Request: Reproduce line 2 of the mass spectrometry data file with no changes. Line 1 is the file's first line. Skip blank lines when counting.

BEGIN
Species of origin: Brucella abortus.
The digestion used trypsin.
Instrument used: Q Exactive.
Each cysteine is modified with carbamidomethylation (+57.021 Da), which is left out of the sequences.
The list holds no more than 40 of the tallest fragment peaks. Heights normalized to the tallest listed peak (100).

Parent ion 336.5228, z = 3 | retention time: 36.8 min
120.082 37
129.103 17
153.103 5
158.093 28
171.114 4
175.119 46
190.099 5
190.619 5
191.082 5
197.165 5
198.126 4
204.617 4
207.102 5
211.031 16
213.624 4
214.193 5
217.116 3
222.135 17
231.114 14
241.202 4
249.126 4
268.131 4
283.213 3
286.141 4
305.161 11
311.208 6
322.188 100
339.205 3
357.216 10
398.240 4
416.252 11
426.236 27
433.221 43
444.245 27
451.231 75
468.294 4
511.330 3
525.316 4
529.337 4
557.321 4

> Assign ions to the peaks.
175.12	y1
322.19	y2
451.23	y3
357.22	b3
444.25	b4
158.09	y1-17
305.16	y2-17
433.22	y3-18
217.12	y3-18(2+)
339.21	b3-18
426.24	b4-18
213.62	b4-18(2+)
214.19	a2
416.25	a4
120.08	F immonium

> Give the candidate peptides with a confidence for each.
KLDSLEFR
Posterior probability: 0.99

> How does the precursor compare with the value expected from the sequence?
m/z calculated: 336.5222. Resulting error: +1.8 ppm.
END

The digestion used trypsin.